By Thomas Bowden, analyst at Ayn Rand Center

In California, a federal judge has ruled that an antitrust class action suit can proceed against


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. What have those companies done to warrant being hauled into court? Basically, they agreed to sell only "locked" iPhones. A locked phone is one that works only on a specific mobile network -- in this case, AT&T's network.

iPhone 4

So, let's get this straight. Both Apple and AT&T want to make money. Apple makes money by creating cool mobile devices like the iPhone -- creating, as in designing and manufacturing phones that didn't exist before Apple's brilliant designers and engineers thought of them. AT&T makes money by creating a mobile phone network -- creating, as in erecting a complex array of electronic equipment capable of transmitting messages from handheld phones, a network that didn't exist before AT&T created it.

Then Apple and AT&T decide to make money by working together. Although details of their deal aren't public, it's clear that AT&T saw an opportunity to increase its subscriber base by becoming the only retailer of iPhones. Apple, for its part, looked forward to receiving payments from AT&T based on a percentage of every iPhone subscriber's monthly bill. Was this collaboration a good idea? You be the judge: consumers have bought 50 million iPhones in three years.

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Let's pause at this point to remind ourselves that the Apple-AT&T agreement does not interfere with anyone else's smartphones or networks. The makers of BlackBerry or Palm phones can choose to sell phones locked or unlocked. Networks such as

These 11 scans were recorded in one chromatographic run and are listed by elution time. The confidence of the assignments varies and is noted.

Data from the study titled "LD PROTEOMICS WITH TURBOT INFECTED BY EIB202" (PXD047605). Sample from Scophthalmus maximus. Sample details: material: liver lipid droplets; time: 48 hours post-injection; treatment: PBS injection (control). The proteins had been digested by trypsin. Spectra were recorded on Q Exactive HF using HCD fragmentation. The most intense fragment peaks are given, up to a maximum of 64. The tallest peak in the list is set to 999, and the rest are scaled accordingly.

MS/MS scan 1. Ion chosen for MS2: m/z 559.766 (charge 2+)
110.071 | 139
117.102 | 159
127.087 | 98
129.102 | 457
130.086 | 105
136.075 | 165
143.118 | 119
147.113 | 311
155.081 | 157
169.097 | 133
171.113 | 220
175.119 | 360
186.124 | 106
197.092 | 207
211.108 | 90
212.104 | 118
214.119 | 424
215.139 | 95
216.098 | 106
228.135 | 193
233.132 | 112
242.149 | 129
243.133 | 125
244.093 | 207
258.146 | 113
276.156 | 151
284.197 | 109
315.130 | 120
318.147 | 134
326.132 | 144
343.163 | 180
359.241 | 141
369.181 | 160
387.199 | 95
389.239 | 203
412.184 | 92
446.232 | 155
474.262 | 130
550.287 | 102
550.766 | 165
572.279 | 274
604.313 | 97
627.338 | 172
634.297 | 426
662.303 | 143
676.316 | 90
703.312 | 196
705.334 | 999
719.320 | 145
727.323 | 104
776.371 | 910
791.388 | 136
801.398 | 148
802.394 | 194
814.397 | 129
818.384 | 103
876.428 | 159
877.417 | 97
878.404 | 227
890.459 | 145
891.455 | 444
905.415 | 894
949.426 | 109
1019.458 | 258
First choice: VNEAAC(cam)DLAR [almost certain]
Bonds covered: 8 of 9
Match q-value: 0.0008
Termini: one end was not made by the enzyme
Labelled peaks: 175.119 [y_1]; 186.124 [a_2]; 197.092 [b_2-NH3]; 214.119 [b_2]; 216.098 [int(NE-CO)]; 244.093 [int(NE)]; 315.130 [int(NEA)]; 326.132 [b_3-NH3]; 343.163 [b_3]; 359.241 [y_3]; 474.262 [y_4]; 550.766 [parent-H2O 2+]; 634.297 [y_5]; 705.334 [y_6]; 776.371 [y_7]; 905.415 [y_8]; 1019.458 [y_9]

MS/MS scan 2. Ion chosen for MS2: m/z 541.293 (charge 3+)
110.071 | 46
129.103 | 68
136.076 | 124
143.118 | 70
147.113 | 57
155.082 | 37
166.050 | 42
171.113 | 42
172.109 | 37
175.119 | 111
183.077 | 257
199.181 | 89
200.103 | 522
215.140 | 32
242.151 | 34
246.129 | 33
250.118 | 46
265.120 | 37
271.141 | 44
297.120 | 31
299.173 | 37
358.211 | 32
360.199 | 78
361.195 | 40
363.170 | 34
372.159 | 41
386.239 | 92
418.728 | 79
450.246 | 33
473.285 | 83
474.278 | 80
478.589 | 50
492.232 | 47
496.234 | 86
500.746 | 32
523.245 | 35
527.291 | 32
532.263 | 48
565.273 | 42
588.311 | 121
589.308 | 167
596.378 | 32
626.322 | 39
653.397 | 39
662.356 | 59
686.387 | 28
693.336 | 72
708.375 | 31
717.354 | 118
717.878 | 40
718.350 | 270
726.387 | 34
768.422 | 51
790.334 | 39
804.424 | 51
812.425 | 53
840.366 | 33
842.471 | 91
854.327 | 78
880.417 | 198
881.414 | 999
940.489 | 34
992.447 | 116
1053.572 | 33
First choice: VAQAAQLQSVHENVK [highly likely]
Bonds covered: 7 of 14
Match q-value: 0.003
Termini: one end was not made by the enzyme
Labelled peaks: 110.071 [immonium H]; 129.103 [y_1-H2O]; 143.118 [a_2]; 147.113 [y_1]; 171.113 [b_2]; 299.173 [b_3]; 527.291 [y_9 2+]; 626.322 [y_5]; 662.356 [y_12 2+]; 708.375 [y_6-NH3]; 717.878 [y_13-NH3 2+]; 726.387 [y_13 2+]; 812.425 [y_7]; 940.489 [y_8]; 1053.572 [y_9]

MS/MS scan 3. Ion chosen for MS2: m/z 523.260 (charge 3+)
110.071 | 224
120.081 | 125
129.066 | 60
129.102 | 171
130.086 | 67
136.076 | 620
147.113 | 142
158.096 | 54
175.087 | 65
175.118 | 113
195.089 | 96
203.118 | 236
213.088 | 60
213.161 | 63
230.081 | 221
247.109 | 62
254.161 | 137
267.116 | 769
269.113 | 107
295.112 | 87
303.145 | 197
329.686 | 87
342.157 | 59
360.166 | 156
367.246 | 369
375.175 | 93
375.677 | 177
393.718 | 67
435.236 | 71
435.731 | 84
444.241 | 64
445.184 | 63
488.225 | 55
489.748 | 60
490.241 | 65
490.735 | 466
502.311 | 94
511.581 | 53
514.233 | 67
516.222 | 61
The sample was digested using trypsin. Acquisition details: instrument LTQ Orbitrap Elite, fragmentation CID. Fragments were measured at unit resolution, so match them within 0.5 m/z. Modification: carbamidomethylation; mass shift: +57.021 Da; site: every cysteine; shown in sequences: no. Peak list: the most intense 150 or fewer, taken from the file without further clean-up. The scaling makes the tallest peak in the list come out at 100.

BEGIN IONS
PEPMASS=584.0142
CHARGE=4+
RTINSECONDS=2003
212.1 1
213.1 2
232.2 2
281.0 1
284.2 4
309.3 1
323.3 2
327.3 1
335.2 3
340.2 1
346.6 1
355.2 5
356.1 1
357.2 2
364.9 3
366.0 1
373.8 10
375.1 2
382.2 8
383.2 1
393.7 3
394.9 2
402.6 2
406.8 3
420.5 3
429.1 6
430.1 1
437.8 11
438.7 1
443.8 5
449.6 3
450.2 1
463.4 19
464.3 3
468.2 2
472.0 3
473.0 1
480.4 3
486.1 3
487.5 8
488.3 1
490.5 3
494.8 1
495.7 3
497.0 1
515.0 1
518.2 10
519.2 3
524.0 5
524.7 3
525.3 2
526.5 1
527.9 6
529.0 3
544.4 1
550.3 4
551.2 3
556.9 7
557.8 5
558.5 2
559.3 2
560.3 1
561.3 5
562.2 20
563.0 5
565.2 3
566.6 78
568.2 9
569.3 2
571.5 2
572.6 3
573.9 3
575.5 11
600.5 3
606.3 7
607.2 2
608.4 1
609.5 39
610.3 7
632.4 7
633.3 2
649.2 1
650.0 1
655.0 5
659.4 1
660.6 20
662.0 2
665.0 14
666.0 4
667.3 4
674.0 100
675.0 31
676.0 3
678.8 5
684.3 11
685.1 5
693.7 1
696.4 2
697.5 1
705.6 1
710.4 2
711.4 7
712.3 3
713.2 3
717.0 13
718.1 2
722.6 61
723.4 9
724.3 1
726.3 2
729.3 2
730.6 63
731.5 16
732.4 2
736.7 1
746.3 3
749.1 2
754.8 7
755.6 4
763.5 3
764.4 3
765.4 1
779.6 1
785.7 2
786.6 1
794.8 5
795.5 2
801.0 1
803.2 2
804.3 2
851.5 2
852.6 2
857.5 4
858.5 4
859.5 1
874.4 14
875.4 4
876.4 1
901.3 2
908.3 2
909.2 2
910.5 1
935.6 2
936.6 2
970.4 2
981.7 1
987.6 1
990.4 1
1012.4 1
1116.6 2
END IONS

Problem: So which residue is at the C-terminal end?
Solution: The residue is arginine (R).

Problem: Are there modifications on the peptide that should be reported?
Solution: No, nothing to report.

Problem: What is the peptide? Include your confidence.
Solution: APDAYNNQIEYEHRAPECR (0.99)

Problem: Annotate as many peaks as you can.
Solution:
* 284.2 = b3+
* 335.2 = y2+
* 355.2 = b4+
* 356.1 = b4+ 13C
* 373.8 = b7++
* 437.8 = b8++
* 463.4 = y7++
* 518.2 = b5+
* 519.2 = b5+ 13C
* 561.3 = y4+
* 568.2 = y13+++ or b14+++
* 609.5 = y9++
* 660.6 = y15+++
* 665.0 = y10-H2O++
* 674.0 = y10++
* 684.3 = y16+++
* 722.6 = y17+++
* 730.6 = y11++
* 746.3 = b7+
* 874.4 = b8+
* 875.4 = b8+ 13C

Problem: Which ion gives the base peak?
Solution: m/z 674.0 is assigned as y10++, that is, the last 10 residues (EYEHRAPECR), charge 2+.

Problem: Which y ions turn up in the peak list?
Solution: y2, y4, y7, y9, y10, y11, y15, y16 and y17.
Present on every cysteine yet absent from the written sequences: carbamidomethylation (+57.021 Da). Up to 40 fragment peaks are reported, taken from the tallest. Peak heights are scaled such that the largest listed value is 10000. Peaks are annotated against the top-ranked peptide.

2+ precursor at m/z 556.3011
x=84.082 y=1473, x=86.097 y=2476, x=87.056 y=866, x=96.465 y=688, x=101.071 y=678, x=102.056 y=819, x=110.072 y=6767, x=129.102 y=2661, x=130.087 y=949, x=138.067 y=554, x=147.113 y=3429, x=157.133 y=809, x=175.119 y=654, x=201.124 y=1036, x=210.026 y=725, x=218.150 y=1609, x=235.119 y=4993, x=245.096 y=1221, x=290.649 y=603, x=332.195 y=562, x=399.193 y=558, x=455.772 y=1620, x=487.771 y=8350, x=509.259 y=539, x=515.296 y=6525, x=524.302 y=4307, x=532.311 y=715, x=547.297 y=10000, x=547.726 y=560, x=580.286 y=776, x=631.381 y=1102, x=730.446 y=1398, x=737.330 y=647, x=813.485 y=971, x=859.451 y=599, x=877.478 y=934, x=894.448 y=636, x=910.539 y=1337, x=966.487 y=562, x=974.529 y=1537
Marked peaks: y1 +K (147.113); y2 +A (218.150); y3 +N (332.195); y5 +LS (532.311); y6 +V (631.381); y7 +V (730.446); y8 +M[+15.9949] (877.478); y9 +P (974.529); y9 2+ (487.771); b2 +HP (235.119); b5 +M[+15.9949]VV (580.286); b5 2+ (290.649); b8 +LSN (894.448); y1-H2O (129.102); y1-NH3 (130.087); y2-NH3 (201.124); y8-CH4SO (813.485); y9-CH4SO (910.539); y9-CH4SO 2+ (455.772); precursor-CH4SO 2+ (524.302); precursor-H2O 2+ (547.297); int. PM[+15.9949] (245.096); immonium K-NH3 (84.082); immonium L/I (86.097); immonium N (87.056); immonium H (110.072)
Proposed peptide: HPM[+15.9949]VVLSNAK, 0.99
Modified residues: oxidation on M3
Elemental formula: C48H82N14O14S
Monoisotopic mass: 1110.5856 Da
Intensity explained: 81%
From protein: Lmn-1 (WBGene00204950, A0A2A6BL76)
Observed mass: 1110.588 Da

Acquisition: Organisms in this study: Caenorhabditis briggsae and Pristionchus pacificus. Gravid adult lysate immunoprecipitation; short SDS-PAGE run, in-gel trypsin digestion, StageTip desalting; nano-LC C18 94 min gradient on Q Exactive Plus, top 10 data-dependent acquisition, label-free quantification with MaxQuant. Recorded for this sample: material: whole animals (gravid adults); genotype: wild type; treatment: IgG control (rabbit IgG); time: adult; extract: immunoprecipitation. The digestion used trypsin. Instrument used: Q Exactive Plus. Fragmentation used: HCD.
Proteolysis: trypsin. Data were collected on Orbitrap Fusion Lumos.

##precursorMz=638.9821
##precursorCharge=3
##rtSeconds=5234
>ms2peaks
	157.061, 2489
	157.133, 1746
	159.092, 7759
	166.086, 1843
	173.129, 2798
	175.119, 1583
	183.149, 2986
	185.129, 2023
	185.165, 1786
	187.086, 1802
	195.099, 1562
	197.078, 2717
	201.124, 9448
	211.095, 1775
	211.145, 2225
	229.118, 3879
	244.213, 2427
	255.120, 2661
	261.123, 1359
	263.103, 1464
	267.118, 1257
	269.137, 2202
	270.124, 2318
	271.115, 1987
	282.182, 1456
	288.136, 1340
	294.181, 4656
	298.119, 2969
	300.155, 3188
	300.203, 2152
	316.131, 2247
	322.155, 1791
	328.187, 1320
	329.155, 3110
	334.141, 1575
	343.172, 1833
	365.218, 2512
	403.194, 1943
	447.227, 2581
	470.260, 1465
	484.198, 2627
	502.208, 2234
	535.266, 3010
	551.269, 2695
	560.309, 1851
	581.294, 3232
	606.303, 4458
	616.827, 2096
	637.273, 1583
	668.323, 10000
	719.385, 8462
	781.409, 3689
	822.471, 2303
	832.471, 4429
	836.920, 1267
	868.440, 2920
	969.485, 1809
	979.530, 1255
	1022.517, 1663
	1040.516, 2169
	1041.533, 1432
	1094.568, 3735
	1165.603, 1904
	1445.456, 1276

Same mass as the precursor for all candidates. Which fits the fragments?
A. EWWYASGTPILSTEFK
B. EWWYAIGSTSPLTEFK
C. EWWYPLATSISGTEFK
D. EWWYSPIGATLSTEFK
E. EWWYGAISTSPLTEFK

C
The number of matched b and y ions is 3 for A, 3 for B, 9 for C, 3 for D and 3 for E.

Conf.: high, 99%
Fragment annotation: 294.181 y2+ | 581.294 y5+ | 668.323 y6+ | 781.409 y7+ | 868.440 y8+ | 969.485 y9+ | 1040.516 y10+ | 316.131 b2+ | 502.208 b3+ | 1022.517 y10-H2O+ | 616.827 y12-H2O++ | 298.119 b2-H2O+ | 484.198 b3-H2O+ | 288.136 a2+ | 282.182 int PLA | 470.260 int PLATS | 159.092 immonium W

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can choose whether to enter into exclusive contracts as AT&T did with Apple. In short, every other firm in the industry is free to make as much money as they can competing with Apple and AT&T.

So far, does this sound like conduct that should be illegal? Let's look at what the plaintiffs are complaining about. According to reports, their lawsuit charges that the locked phone agreement "hurt competition and drove up prices for consumers."

"Hurt competition?" This


competition. Apple and AT&T are competing with other makers of smartphones and with other mobile networks -- and those other makers and networks are competing right back. In a free market, everyone else in the universe is at liberty to enter the market and offer a product that is better, cheaper, or both. No competitor can forcibly prevent another's efforts.

"Drove up prices for consumers?" There


no price for an iPhone before Apple created and sold it. There


no price for an AT&T iPhone subscription until AT&T offered it. Those prices were not "driven up" from some arbitrary level that the plaintiffs would have wished to see. The prices were set by the owners of the goods and services being sold. Consumers were free to buy or to wait for some competitor to offer an equally attractive, unlocked phone.

As this suit progresses, observers should look closely at what conduct is illegal under this nation's

antitrust laws

, and whether it should remain so.

Thomas Bowden is an analyst at the Ayn Rand Center for Individual Rights, focusing on legal issues. A former lawyer and law school instructor, and author of the book "The Enemies of Christopher Columbus," his op-eds have appeared in the Wall Street Journal, Philadelphia Inquirer, Miami Herald, Los Angeles Daily News and many other newspapers. Bowden has given dozens of radio interviews and has appeared on Fox News Channel's Hannity & Colmes.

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